#CanLit in Mississauga | Coming Soon

Heads up Mississauga #CanLit lovers: some exciting news coming your way this winter/spring!


Image courtesy of the event website

In conversation with Charles Pachter and Margaret Atwood

Tuesday, March 29, 6 pm, Noel Ryan Auditorium, Mississauga Central Library

Tickets: FREE, book on Eventbrite

First up, Margaret Atwood (yes, the Margaret Atwood!) hits the stage at the Mississauga Central Library on March 29th. I am a huge fan of Margaret Atwood’s work, so you can bet I booked my tickets immediately and will be staking out a claim on a front row seat.

Atwood and Pachter will be in conversation about their book The Journals of Susanna Moodie (first published in 1970 and reprinted in 1997). The book features poems by Atwood, taking on Moodie’s voice, about life in rural Canada in the early 19th century, and Pachter’s illustrations of these poems.

The event is organized in line with Mississauga Museums’ exhibition The Journals of Susanna Moodie, featuring prints on loan from the McMichael Canadian Art Collection, and can be viewed at the Bradley Museum until April 17, 2016.


13 Ways of Looking at a Fat Girl by Mona Awad

Publication date February 23, 2016, YA Fiction

Mississauga will also be getting its time in the #CanLit sun in Mona Awad’s upcoming novel 13 Ways of Looking at a Fat Girl. The story is set in Mississauga (or as the book’s protagonist Lizzie calls it, “Misery Saga”), and features an teenage girl’s struggle with her weight and body image. The author will be visiting Montreal and Toronto (check out the full list of publisher’s events for this book), so heads up if you’re interested.

The book sounds hilarious, and I definitely have it on my TBR pile, so keep an eye out for a review forthcoming on this blog.


Image from Facebook

The Pitiful Human Lizard Issue # 7 by Jason Loo

Publication Date April 20, 2016, Pre-order at your local comic book shop

I’ve long been a fan of Jason Loo’s Pitiful Human Lizard comic book series about a self-deprecating Toronto superhero whose adventures are hilariously endearing.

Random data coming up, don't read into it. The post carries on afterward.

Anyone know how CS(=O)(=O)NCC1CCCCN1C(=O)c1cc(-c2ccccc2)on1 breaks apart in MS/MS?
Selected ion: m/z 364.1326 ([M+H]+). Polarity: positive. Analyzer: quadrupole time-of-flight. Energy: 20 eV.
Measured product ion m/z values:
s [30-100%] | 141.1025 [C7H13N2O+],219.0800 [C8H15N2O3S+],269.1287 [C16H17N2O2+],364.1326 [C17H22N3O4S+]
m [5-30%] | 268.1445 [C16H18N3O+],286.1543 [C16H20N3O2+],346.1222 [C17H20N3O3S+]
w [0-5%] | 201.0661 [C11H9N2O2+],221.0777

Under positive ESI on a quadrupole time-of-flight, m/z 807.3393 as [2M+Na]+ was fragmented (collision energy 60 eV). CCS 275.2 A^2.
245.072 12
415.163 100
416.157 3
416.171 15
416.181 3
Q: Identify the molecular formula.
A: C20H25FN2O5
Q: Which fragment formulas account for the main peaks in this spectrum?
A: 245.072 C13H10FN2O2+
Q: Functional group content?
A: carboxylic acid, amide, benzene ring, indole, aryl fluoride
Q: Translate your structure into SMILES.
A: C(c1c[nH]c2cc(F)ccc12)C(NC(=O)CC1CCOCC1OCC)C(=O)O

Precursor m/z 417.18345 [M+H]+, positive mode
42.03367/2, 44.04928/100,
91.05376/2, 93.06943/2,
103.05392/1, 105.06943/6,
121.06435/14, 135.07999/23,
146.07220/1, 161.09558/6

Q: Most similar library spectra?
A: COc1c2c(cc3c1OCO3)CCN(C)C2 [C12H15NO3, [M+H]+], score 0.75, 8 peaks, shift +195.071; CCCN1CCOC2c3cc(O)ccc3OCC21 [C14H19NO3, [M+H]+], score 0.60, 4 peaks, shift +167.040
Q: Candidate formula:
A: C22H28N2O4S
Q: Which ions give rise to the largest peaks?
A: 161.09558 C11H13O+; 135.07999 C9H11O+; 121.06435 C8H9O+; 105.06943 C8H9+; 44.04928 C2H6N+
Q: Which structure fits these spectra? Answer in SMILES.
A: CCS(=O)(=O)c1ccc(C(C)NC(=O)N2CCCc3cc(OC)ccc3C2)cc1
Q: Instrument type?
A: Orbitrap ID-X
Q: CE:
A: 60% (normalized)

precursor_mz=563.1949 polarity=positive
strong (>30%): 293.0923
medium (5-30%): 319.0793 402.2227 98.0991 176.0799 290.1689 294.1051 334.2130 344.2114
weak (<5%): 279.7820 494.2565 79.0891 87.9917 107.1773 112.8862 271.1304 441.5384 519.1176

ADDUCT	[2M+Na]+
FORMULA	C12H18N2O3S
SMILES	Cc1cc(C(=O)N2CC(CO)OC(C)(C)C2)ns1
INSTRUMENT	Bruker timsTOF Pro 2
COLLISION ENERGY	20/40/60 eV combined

In issue 7, coming this spring, our hero is stranded in the suburbs of Mississauga, with only his costume and not enough cash for bus fare back to the city. Will he get back home in time for work the next day? Will he discover the seedy underbelly of Square One’s parking lot? And above all, will he team up with iconic former Mississauga Mayor Hazel McCallion? We’ll have to wait until April to find out!

Review | The Strange Library, Haruki Murakami

01artsbeat-murakami-articleInline“The library was even more hushed than usual.” So begins this beautiful, haunting tale. It’s a masterful opening line — atmospheric, evocative, and for this reader, pregnant with promise. What wonders lie within a library “more hushed than usual”?

In The Strange Library, these wonders are dark indeed. A boy visits the library for an assignment and encounters a “little old man” who imprisons him in the basement and forces him to read. “Because brains  packed with knowledge are yummy, that’s why,” explains the old man’s reluctant assistant, a sheep man. “They’re nice and creamy. And sort of grainy at the same time.”

The story then follows the boy’s attempt to escape, aided by the sheepman and a mysterious, voiceless girl. The question of whether or not he succeeds feels almost inconsequential. The entire narrative feels like a fevered dream — the best of Murakami distilled into a child’s fairy tale.

The Strange Library is, in a word, beautiful. I’ve long been a fan of Chip Kidd (I even bought Murakami’s 1Q84 in hardcover for Kidd’s delicate tissue layered cover), and Kidd’s work in this volume is beyond words. The mere experience of opening the book feels like opening a present. And the illustrations throughout enhance the dreamscape Murakami has created, without giving anything away.

Murakami’s language as well deserves praise, as does Ted Goossen’s translation. The cadence is hypnotic, almost seductive, lulling the reader into a space where sheep men exist and the state of the moon determines one’s fate. It’s a quick read, but I hesitate to call it an easy one. I don’t think I quite understood what I read, and I mean that in the best possible way. There’s so much more to this story than the actual narrative, and Kidd’s mysterious illustrations as well hint at a universe beyond the page.